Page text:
“I’m not going to cry,” said Terry Grahl, CEO of the Enchanted Makeovers charity, just before she broke down in tears.
The opening ceremony Monday afternoon for a “sacred sewing room” at Hope House in Independence.
“This whole project is about my mother,” Grahl said. “My mom always battled depression, but she made sure we had clothes on our backs.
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“In the dark days, when there was no food on the table, I tried to focus on the light — the James Taylor and Carly Simon and Carole King records playing, and her at that (sewing) machine. It was her coping skill. … We all need somewhere where we can escape and cope and be creative.”
That was Grahl’s motivation to embark on a “national tour” creating sacred sewing rooms in shelters for women this year. Hope House, which also has a shelter in Lee’s Summit, is the third of five that are planned.
For 30 years, Hope House has helped victims of domestic violence with safe shelter, counseling, legal advice and more. Now, thanks to Grahl’s seven-year-old Detroit-based charity, it can offer clients an opportunity for skill training, creative expression and solace with a fully stocked sewing room.
Talesha, a Hope House client since July 27, said she was eager to give the sewing room a whirl. She agreed that it could provide a spiritual oasis.
“My grandmother made wedding dresses, and she taught me the basics,” Talesha said. “I was looking at that polka-dot fabric for a pillow case and sheet set. … Sewing takes your mind off of whatever turmoil you might be going through. Ladies in this situation, with whatever issues they’re facing, it might give them the time to sit and think what their next steps will be and how to move on from here.”
Joining Grahl on Monday were Samantha Palmere, a spokeswoman for the St. Louis-based Baby Lock sewing machine company, which donated four machines to the Hope House sewing room, and Amy Barickman, founder of Kansas City-based Indygo Junction, a purveyor of patterns and an Enchanted Makeovers board member.
The room was decorated with a mural on its walls painted by volunteer artist Anita Roll of Evansville, Ind., who worked on it all weekend and stayed for the “reveal.” In addition to bolts of fabric and patterns from Indygo and McCall, there were Ball jars labeled “Rick Rack” and “Buttons,” scissors and rulers, tape measures and thimbles.
In a phone interview before the reveal, Grahl said the sacred sewing room was inspired by her mother, who struggled to keep their family together through hard times when Grahl was a child.
“She told me years ago ‘This sewing machine saved my life,’” Grahl said. “As a kid, I didn’t really know that that was how she was coping. We lived on food stamps; we lost our home. My mom tried to hide it from me, of course. … But I can think back and see my mom sitting at that machine. … and it was like everything is going to be OK.”
Grahl described sewing as “a form of meditation.”
“We all need that creative outlet, whether it’s painting or drawing or working on an engine,” she said. “My mom said, ‘I need to keep my hands busy.’”
Grahl said that through Enchanted Makeovers, she wanted to transmit that feeling to clients of shelters like Hope House.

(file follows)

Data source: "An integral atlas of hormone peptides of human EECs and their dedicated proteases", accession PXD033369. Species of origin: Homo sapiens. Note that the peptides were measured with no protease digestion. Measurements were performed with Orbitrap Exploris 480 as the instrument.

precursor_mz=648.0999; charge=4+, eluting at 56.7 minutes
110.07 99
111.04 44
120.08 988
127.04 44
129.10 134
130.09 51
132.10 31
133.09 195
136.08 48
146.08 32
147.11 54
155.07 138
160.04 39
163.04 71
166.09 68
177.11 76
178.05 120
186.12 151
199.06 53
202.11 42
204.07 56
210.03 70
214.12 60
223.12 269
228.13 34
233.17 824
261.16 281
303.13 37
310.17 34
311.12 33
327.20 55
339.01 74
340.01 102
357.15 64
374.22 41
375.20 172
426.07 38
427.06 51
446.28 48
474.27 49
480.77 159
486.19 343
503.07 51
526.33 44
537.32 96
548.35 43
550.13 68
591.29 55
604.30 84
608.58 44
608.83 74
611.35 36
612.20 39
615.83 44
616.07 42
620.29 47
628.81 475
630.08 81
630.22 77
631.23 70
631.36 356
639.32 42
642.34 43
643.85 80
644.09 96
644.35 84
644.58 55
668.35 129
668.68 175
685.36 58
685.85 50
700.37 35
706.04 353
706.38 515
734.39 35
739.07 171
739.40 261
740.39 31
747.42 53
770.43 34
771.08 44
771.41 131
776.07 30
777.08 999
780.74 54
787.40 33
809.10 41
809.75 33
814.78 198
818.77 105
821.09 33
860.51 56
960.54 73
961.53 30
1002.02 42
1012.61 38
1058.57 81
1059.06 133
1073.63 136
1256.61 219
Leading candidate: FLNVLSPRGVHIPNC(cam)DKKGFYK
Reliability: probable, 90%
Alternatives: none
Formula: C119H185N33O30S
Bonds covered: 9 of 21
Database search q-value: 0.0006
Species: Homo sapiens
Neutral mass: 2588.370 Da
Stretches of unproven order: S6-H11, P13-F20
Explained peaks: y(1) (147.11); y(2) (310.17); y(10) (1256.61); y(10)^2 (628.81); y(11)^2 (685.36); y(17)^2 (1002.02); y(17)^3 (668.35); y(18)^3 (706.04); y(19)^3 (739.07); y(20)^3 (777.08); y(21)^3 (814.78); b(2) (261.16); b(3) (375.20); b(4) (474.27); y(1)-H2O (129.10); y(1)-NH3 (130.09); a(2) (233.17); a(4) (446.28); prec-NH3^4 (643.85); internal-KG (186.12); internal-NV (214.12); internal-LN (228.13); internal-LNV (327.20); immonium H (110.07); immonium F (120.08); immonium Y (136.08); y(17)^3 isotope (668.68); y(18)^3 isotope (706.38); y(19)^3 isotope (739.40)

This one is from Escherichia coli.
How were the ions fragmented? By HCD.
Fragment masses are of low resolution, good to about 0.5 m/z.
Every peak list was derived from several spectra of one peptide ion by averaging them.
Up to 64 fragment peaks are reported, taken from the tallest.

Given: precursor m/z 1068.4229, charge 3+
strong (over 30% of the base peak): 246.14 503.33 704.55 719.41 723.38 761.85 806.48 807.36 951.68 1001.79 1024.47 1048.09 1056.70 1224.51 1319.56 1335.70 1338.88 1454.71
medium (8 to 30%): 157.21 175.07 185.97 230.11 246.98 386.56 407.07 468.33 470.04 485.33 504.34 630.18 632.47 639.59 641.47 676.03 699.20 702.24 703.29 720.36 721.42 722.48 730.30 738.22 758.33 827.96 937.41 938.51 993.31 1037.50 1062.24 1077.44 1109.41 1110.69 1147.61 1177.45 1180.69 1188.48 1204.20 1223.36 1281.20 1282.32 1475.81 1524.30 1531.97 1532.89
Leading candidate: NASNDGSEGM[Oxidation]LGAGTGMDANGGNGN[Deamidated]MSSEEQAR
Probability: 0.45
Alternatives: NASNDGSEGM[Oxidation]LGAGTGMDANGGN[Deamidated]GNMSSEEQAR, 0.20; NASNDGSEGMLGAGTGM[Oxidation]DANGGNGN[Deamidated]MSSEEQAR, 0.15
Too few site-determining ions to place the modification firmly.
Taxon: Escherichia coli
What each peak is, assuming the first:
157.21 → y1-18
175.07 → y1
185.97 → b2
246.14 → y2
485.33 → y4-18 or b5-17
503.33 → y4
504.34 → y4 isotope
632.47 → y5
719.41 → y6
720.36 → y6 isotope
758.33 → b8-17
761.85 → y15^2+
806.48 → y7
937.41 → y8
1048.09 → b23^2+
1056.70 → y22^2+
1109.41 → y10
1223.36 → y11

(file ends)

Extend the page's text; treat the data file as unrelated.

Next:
“It’s visual beauty that says you are worthy and you matter,” Grahl said. “Even though you might feel broken, do we have to visually see that, as well? Beauty represents hope, that tomorrow is going to be a better day. We all need some kind of dream.”
There’s a practical side to the sacred sewing room, too. It can provide women with income directly, if they sell what they make, and skills to help them land a job.
Even if they don’t know how to sew, volunteers will come by Hope House regularly to lead classes.
“We have volunteers who are willing to help,” said Hope House CEO MaryAnne Metheny. “We have groups who make things for us, quilting groups, that we hope will become part of it. … We hope it will become an ongoing thing that will happen regularly.”
Metheny also sees the psychological benefit of a sacred sewing room. The room is part of Hope House’s community partnership building, which already houses a beauty salon and an office for visiting dentists to treat clients. The sewing room was formerly used as a space for children to wait while their mothers received those other services.
“It’s really so wonderful to be able to offer things that help clients to learn that skill and to be able to create things,” Metheny said. “They can go there and relax and be calm and focus on something positive.”
Palmere explained that the name Baby Lock comes from the company’s signature product — a small, or baby, version of an industrial overlock sewing machine, also known as a serger. With it, Palmere said, “home sewers are able to finish clothes like the professionals.”
Baby Lock has donated a number of “Rachel” model machines to Enchanted Makeovers’ sacred sewing room national tour.
“It’s very user-friendly,” Palmere said. “It’s geared to beginner sewers, but it has computerized features so you can sew more than the basics. It can make 50 different stitches. It has a buttonhole feature. It has everything they’d need for any type of project.”
Other Enchanted Makeover partners donated tables, chairs and other accessories. Arizona-based CeCe Caldwell’s Paints even created a special color – Enchanted Lilac — that is used in each sacred sewing room. A portion of the proceeds from sales of that color to the public is donated to Enchanted Makeovers.
Shelter clients, too, are expected eventually to make their own contributions through the project, working on items that will be given to their peers.
That’s the Enchanted Makeovers ethos.